Helping Kids Interact With Black History Month: Art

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February 14, 2020

Every year, February rolls around and we hear about Black History Month. It’s an important recognition of people left out of the mainstream narrative because of the color of their skin. We hear inspiring stories and see pictures of major event, but I always am left with a strange feeling of incompletion. What about the other eleven months of the year? How do we go deeper with these histories so that their legacy carries on beyond a “cool story” or something I “heard about once?”

The complete answer is bigger than any one idea or person, but with my family, I’ve started by having my kids actually interact with the ideas and methods people of color gave us in the past. So, when that idea or story comes up in the future, my kids remember fundamentally where it came from and how it affected us. 

This month, if you’d like to have your kids interact with significant work done by people of color, here’s what my family is doing in regards to the creative arts.

Family in Stitches

Faith Ringgold was born in Harlem, New York City, in 1930
just at the end of the Harlem Renaissance and the beginning of the Great
Depression. You can see the influence of her childhood in her art as well as
her experiences with racism and sexism throughout her life. One of her most unique
art forms is quilt painting, inspired by the colors and patterns used by her
African ancestors, that depict scenes from her childhood. You can find out more
about Ms. Ringgold and see her art in this video.

In addition to her art pieces, Faith Ringgold writes children’s books. Here is a vintage “Reading Rainbow” episode in which she reads her book Tar Beach, based on her quilt of the same name.

Having Your Family Interact:

If you happen to be a quilter, or even just someone who has
material pieces around your house, you are ahead of the game. A most ambitious
family could actually create their own autobiographical quilt, with a family
portrait painted in the middle, to display in their home.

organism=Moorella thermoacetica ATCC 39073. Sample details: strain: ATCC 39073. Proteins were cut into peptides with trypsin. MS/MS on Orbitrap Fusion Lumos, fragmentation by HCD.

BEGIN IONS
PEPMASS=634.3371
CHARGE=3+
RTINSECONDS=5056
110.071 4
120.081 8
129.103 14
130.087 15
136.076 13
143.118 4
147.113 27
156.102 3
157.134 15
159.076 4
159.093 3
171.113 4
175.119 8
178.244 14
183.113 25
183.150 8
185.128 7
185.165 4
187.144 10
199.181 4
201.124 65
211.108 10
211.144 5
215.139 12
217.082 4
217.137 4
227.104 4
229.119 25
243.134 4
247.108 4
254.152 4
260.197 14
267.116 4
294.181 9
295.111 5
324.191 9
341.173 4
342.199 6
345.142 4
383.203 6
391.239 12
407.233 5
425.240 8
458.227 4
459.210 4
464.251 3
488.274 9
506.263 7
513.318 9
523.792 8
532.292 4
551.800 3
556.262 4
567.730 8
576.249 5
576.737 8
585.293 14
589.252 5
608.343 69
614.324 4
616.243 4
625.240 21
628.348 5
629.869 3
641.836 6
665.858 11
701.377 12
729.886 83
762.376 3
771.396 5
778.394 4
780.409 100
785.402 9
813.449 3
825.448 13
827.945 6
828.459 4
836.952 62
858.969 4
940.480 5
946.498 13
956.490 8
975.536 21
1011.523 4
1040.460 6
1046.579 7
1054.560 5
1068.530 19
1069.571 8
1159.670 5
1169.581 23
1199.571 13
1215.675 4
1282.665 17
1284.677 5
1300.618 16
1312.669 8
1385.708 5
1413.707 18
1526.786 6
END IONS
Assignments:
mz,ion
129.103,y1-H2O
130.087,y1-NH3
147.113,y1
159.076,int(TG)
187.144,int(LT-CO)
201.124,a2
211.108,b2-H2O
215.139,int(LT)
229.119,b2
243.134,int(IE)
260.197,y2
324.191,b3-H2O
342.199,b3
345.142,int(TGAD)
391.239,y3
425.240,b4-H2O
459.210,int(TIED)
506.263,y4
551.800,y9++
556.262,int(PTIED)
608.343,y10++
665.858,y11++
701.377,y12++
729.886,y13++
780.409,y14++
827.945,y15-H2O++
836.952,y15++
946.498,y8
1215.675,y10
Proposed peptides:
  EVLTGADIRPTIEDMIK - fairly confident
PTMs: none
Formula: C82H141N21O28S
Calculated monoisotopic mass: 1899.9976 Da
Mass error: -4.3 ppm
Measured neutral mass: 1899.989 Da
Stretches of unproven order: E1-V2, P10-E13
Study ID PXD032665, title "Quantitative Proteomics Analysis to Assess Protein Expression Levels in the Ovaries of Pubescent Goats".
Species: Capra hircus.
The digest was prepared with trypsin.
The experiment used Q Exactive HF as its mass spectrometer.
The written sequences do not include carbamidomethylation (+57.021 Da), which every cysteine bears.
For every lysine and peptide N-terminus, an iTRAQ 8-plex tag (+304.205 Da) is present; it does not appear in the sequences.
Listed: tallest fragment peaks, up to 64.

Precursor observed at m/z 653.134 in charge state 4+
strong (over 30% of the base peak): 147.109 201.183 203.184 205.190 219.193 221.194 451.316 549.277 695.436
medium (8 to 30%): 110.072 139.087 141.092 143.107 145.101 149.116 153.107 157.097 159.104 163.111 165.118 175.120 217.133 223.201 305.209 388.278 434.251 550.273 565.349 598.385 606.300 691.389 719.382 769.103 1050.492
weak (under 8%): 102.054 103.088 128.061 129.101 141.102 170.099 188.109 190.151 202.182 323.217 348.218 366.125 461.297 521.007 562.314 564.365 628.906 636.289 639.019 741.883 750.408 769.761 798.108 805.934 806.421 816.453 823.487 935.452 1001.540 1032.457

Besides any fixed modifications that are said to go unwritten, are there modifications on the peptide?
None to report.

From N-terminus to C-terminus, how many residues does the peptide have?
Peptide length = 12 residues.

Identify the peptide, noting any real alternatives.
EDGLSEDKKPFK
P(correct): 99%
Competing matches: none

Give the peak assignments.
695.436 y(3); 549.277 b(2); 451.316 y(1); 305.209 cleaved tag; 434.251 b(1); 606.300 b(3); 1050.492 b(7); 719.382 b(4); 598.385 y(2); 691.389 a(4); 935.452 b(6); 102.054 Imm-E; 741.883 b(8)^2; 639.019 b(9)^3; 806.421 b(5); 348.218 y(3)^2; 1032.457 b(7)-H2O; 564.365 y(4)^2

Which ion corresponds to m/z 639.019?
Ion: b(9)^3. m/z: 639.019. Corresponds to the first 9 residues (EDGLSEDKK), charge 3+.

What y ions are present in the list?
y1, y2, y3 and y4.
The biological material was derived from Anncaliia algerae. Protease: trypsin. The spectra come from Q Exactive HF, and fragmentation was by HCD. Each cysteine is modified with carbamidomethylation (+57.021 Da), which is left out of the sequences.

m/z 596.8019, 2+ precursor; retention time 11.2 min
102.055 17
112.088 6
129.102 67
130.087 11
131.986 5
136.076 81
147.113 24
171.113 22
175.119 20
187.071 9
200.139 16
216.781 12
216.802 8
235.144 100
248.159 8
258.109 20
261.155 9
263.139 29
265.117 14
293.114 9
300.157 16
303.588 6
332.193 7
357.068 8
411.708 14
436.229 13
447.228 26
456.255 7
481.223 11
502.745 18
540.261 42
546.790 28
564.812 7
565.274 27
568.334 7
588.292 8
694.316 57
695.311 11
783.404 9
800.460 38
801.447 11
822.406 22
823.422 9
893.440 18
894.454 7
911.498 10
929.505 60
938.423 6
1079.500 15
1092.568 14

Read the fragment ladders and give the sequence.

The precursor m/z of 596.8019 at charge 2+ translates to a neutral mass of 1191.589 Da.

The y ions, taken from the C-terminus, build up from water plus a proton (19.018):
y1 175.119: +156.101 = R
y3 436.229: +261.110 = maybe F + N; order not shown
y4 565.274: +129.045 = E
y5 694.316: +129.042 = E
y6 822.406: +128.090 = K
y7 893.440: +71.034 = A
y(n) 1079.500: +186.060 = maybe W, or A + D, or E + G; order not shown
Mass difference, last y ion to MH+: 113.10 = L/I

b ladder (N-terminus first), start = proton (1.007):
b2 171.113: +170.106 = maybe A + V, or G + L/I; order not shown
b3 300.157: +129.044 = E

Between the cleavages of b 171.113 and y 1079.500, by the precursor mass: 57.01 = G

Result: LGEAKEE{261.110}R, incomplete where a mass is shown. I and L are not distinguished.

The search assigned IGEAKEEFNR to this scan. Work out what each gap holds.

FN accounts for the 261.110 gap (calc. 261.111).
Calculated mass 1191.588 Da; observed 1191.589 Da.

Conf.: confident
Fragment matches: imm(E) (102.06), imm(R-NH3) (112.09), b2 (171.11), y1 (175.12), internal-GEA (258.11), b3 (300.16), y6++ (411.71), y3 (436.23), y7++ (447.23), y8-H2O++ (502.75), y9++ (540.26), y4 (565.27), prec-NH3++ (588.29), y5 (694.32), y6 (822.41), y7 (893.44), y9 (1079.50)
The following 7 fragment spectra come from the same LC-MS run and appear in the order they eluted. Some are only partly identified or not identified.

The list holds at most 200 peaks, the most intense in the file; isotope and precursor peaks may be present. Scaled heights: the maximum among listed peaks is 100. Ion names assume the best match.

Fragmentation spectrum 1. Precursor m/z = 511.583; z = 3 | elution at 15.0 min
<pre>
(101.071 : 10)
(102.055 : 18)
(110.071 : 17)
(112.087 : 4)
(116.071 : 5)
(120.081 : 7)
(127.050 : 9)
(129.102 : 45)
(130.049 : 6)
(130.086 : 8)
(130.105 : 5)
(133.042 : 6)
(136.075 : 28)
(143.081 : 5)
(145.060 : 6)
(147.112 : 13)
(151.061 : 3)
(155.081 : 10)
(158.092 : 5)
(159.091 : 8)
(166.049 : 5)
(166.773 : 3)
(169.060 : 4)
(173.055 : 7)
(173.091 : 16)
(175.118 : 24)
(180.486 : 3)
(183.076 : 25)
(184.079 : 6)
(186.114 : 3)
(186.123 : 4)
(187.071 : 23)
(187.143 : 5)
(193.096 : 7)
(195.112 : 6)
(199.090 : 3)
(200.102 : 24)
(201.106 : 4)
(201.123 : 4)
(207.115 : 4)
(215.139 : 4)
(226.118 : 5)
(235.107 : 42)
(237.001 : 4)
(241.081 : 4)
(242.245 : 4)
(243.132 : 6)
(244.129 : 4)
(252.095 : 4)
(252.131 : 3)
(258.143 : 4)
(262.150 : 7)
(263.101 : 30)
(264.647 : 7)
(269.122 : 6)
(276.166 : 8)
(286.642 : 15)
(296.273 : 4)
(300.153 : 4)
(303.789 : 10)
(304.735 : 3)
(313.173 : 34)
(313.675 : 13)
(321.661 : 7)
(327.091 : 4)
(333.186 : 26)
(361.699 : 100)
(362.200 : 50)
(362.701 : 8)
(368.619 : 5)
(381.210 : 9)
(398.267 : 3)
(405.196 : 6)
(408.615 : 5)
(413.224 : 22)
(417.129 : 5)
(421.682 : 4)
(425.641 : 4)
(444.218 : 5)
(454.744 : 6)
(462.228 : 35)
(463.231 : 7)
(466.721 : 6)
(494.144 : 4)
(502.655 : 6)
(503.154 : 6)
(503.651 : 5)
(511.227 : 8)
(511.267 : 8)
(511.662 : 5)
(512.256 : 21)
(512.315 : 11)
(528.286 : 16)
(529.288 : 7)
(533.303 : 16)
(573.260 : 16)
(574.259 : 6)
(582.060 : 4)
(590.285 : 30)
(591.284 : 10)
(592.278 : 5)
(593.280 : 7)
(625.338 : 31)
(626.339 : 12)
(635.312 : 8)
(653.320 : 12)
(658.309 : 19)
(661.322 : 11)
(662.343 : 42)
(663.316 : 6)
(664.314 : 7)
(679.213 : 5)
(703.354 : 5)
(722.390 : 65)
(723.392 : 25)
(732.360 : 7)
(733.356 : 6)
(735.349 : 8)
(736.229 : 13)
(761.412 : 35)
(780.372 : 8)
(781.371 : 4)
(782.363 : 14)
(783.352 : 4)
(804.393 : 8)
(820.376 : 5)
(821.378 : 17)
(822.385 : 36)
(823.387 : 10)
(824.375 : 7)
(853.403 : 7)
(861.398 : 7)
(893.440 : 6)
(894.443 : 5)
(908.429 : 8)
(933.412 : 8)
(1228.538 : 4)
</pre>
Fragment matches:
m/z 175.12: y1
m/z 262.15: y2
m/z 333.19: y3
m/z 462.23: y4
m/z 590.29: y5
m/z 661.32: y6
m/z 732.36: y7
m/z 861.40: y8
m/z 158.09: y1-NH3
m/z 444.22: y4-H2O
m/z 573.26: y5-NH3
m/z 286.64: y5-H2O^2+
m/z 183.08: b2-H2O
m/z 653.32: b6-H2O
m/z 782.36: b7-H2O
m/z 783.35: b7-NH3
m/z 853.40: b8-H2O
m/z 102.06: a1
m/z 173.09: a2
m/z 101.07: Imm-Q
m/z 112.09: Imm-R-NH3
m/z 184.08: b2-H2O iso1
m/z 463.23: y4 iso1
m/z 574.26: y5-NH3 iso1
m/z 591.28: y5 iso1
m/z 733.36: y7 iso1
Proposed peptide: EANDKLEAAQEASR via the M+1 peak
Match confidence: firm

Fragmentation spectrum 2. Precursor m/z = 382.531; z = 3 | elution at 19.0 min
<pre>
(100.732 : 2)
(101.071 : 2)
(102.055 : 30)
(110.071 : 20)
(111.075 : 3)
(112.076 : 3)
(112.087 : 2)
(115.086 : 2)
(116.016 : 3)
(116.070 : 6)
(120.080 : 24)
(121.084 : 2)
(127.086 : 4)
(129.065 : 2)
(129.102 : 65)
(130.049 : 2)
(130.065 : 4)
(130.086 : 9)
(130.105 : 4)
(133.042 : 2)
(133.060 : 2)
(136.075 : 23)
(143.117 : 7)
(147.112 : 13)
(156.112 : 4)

For those looking for a more realistic project, you can have kids glue bits of scrapbook or construction paper onto a bigger poster to create quilt-like patterns. In the middle, draw, or paint if you’re feeling adventurous, a scene with your family.

Whatever method you use, be sure to draw on Ringgold’s creativity and amazing storytelling for inspiration!

Graffiti of the Soul

Perhaps more intriguing to older kids is the artist, Jean Michel Basquiat. His story includes a childhood accident, homelessness, and drug use. He began his career as a graffiti artist, was mentored by Andy Warhol, and dated Madonna. His style kept the graffiti influence even when he moved to canvas. He frequently used excerpts from magazines or books, depictions of anatomy, and themes of racism and colonialism.

Sadly, his swift rise to fame ended with a heroin overdose when he was just 27. Amazingly, one of Basquiat’s pieces holds the record of the highest auction sale of any American artist.

This video captures the essence of his life and art. If you are looking for even more detail, you can watch 15 Things You Didn’t Know About Jean Michel Basquiat.

Having Your Family Interact:

Basquiat’s art uses intensely personal elements. It can be hard for kids to dig into those feelings and then represent them on paper. Provide a heavy piece of paper, crayons and pens, and magazines for pictures or phrase clippings. Ask them to represent what they feel or how they see themselves. When they are done, they can use watercolor to add extra color layers over the original art to get color block like Basquiat frequently used.

My hope is that one day, we will all be able to enjoy a history where everyone is equally represented. In the meantime, I hope that learning about and emulating these amazing African American artists will help seal them into my kids’ memories.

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